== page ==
A hitherto unknown population of orangutans numbering perhaps 1-2,000 has been found on the island of Borneo, conservation researchers say. Members of the reclusive endangered species were found by scientists acting on tip-offs from local people. Much of the orangutan’s tropical forest habitat in Indonesia and Malaysia has been cut down for timber extraction and to create palm oil plantations.
About 50,000 orangutans are thought to remain in the wild.
“The reclusive red-haired primates were found in a rugged, largely inaccessible mountainous region,” Erik Meijaard, of Nature Conservancy Indonesia, said.
The journey to the region took 10 hours by car, another five by boat and then a couple more hours hiking. The team found more than 200 nests crammed into just a few kilometres and spotted three wild orangutans in the canopy above them – a mother and her baby, and a large male who broke off branches to throw at them. It is even possible, the researchers say, that this could be a kind of orangutan refugee camp – with several groups moving into the same area following widespread forest fires.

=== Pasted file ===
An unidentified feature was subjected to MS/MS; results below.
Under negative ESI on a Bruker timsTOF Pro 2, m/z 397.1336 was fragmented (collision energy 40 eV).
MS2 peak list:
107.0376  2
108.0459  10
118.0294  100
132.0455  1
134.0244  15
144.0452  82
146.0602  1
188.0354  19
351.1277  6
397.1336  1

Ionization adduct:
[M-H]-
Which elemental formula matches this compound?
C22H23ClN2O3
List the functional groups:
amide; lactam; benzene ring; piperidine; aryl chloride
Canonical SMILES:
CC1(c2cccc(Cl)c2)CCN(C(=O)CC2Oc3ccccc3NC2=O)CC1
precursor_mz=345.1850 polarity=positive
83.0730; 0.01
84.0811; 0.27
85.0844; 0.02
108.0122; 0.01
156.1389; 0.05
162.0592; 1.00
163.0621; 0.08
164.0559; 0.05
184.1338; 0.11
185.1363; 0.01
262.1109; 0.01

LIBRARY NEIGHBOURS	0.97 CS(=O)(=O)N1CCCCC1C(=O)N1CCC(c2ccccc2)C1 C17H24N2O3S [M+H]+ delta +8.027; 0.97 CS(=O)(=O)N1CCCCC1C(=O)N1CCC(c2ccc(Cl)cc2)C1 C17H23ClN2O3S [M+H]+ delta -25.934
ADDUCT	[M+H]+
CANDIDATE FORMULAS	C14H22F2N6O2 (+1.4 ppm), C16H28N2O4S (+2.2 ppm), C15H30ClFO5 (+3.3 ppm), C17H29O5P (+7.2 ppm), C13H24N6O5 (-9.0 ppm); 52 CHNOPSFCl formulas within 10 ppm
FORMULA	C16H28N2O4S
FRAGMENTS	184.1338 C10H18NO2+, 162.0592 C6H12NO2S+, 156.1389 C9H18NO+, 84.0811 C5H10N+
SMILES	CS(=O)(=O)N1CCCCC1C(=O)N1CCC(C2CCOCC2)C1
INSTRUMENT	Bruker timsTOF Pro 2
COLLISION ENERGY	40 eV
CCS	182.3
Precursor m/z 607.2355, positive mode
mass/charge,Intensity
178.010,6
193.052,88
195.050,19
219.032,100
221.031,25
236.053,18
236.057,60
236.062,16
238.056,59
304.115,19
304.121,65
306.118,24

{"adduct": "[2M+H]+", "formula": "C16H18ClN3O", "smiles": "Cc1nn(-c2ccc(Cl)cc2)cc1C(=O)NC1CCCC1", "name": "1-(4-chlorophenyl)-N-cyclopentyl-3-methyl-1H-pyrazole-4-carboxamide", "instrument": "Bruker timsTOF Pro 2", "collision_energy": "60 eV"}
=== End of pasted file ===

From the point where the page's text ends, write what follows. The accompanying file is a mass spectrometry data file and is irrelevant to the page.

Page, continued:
The team of scientists is now working with local groups to try to protect the area.